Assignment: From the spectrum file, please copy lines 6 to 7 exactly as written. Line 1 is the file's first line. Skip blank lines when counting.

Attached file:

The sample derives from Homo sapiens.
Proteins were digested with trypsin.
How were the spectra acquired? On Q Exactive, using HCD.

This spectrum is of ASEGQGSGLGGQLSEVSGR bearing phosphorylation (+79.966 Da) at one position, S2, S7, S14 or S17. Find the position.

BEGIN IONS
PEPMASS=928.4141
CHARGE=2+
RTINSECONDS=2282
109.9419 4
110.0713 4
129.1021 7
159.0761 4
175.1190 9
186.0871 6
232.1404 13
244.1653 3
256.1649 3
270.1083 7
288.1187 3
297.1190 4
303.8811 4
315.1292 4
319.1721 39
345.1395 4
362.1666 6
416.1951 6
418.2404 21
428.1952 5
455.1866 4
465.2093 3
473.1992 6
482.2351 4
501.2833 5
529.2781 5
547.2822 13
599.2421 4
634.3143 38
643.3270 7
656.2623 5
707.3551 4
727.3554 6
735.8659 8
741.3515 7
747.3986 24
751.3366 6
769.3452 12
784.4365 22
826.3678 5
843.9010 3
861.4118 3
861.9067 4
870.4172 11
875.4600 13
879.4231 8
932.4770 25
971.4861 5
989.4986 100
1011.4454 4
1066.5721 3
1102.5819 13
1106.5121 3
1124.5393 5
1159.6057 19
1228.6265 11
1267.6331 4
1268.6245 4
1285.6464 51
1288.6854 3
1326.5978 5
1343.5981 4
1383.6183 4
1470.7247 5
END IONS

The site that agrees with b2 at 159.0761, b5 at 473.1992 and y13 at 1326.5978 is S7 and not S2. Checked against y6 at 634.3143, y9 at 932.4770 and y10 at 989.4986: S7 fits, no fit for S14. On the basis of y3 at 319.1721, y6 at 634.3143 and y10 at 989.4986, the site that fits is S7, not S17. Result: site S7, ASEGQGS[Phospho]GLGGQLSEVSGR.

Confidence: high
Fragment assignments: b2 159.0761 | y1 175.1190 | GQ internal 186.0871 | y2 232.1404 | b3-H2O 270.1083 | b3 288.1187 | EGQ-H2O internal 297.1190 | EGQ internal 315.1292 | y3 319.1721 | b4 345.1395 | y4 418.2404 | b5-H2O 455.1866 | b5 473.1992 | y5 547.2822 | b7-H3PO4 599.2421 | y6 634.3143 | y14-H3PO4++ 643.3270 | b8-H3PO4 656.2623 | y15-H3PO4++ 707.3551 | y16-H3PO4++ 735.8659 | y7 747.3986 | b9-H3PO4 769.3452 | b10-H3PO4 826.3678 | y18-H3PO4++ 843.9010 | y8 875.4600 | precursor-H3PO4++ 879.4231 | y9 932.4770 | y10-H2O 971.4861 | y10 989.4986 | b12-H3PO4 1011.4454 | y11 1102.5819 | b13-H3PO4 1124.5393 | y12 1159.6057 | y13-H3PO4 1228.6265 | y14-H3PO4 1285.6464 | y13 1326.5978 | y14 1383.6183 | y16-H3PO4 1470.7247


PEPMASS=928.4141
CHARGE=2+